Review your credit report today

Review your credit report and correct errors.

One of the best financial practices you can get into is reviewing your credit reports yearly. There are basically two reasons this should become a very important habit. One is to make sure that all the information accurate and secondly to pick up on potential identity thief.

Where do you get a free credit report? The Fair Credit Reporting Act (FCRA) requires each of the nationwide credit reporting companies – Equifax, Experian and TransUnion – to provide you with a free copy of your credit report, at your request, once every 12 months. The Federal Trade Commission enforces the FCRA with respect to credit reporting companies. To request your free credit reports, visit their webpage.

You have a choice of either ordering all three reports at one time per year or to order one every four months. Because nationwide credit reporting companies get their information from different sources, the information in your report from one company may be different from the information you receive in the other reports from the other two companies. Personal financial management experts recommend that you order one of your free reports every four months. For example, request your report from Equifax in January, then from Experian in May and then TransUnion in September. Remember that the law allows you to order one free copy of your report from each of the nationwide credit reporting companies every 12 months.

Once you review your credit report and you find errors, inaccuracies or incomplete information, under the FCRA both the credit reporting company and the information provider (that is, the person, company or organization that provides information about you to a consumer credit reporting company) are responsible for correcting inaccurate or incomplete information in your report.. To take full advantage of your rights under this law, contact the credit reporting company and the information provider. You do not need to hire someone to fix your credit report. Tell the creditor or other information provider, in writing, that you dispute an item. Include copies (not originals) of documents that support your position. Each of the three major credit reporting bureaus specify an address or specific process for disputes. You can create a letter using the “Sample Letter for Disputing Errors on Your Credit Report” located in the “Starting Over after Foreclosure” toolkit. Send your letter by certified mail “return receipt requested” so you can document what the credit reporting company received. Keep copies of everything you send.

Credit reporting companies must investigate the items in question – usually within 30 days – unless they consider your dispute without legal merit or of little importance. They also must forward all the relevant data you provide about the inaccuracy to the organization that provided the information. After the information provider receives notice of a dispute from the credit reporting company, it must investigate, review the relevant information and report the results back to the credit reporting company. If the information provider finds the disputed information is inaccurate, it must notify all three nationwide credit reporting companies so they can correct the information in your file.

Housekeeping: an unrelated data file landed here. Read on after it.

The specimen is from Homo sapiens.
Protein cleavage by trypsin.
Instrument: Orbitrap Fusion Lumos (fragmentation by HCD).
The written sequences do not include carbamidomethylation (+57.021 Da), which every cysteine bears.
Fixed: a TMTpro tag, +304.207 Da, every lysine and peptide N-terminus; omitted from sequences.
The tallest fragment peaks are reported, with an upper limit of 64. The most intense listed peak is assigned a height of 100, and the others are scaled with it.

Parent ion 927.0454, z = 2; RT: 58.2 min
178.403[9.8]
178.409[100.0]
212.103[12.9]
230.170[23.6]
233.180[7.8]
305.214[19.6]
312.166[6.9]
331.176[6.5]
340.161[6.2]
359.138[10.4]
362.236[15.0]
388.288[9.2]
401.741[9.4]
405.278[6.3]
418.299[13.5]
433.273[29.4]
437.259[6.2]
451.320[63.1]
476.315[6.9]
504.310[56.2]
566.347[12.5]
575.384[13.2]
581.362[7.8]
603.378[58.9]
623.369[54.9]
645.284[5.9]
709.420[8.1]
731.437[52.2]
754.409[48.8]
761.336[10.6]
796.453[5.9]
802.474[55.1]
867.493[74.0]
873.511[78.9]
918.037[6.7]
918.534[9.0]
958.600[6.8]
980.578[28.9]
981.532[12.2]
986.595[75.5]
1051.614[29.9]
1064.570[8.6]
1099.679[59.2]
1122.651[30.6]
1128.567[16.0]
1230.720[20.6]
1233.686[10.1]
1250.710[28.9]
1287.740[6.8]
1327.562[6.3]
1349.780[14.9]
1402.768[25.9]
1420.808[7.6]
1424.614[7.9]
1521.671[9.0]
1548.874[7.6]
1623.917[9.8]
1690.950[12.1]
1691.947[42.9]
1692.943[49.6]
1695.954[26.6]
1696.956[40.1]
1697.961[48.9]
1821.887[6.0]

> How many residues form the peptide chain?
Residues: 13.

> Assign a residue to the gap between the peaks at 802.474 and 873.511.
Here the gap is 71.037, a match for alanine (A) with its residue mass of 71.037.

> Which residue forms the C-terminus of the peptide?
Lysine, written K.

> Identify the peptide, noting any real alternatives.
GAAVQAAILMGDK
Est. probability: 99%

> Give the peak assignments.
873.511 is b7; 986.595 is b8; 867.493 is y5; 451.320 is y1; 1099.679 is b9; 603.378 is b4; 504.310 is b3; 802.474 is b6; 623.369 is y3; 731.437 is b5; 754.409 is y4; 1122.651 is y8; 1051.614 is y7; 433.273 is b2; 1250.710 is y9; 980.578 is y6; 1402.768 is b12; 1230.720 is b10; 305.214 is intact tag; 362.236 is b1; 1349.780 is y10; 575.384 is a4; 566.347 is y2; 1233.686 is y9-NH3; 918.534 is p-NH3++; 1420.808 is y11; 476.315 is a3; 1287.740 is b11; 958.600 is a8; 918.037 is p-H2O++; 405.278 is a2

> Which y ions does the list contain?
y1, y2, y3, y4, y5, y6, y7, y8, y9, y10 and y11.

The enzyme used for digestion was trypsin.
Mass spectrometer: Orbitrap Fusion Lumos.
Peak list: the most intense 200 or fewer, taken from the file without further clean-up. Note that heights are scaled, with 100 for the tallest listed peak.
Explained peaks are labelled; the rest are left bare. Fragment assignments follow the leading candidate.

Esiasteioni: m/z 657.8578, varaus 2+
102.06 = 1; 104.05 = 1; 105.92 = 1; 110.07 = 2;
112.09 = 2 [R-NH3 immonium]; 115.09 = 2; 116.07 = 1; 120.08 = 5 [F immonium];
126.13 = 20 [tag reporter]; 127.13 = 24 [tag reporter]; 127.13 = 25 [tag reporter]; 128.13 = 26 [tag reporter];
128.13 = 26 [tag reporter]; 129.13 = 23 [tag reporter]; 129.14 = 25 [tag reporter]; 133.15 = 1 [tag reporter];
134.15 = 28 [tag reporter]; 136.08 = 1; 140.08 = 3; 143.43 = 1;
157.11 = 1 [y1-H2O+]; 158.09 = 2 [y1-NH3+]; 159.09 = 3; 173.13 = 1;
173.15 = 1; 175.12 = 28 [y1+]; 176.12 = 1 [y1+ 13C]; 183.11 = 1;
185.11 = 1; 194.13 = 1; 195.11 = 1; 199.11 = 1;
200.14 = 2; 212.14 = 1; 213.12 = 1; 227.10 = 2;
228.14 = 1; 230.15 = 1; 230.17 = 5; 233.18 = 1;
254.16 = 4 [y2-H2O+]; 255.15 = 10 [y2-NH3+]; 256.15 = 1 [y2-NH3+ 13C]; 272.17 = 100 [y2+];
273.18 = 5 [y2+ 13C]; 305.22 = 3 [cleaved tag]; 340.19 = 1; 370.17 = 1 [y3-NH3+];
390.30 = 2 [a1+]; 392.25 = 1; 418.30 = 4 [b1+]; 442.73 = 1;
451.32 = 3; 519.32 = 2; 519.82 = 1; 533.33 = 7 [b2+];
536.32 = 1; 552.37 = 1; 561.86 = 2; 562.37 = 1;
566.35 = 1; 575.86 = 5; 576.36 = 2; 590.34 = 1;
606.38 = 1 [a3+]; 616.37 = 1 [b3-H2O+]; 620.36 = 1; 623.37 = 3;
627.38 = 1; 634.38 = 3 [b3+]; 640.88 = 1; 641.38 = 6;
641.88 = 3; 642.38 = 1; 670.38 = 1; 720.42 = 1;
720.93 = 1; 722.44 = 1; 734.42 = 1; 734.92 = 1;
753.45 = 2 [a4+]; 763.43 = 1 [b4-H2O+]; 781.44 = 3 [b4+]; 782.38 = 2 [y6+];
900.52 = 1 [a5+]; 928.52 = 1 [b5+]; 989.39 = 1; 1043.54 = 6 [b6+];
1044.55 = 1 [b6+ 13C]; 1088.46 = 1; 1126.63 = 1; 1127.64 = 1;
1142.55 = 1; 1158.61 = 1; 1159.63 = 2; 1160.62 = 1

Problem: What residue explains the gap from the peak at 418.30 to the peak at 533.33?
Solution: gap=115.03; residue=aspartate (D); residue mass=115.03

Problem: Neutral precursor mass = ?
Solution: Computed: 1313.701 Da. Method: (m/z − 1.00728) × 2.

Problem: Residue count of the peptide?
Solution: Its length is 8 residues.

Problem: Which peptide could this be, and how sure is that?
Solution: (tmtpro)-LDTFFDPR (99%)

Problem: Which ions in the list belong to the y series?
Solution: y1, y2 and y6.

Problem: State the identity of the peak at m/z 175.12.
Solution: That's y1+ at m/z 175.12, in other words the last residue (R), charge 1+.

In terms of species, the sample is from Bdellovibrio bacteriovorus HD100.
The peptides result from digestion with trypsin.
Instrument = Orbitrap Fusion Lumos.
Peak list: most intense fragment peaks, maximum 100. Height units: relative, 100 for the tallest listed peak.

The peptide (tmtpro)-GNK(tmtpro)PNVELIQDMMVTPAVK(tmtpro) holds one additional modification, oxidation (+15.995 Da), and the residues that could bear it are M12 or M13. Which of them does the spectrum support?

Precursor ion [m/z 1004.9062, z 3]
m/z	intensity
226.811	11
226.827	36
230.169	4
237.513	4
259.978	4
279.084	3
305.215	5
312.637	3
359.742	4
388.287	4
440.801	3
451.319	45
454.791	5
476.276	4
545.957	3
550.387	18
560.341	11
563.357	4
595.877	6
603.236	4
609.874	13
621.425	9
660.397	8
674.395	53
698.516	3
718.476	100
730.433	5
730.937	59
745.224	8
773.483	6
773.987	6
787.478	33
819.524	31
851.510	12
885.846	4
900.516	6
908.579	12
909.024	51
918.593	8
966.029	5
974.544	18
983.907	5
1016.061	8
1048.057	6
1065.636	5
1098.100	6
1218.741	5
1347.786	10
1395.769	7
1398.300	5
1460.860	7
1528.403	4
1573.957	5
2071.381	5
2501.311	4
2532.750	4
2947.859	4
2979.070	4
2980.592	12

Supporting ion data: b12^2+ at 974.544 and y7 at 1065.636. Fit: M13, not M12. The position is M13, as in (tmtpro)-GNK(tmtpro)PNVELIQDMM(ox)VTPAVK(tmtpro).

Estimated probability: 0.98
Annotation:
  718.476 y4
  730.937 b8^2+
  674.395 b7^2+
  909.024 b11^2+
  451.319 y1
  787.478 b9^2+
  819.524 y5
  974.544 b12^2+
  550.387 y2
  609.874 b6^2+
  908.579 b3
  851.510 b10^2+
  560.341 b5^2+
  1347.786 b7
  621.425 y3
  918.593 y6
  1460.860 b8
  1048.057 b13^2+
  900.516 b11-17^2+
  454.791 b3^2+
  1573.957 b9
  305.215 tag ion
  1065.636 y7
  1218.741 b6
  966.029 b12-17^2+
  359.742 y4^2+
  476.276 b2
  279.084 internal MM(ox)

When the investigation is complete, the credit reporting company must give you a short written response and describe the results, which include how your report has changed. If an item is changed or deleted, the credit reporting company cannot put the disputed information back in your file unless the information provider verifies that it is accurate and complete. The response provided by the credit reporting company must also include notice that says you can request a description of the procedure used to determine the accuracy and completeness of the information, including the business name, address and phone number of the information provider.

If an item is changed or deleted, the credit reporting company cannot put the disputed information back in your file unless the information provider verifies that it is accurate and complete. The credit reporting company also must send you written notice that includes the name, address and phone number of the information provider.

Michigan State University Extension has a new online toolkit – Starting over after Foreclosure – that has additional information on re-establishing credit and assests after foreclosure. The toolkit is designed to help people who have been through a home foreclosure (i.e. an example of a financial crisis) to help them rebuild their financial lives.

Michigan State University Extension offers a number of educational programs including programs on financial management and housing education. Visit MIMoneyHealth.org where there are a number of educational materials and resources available for free.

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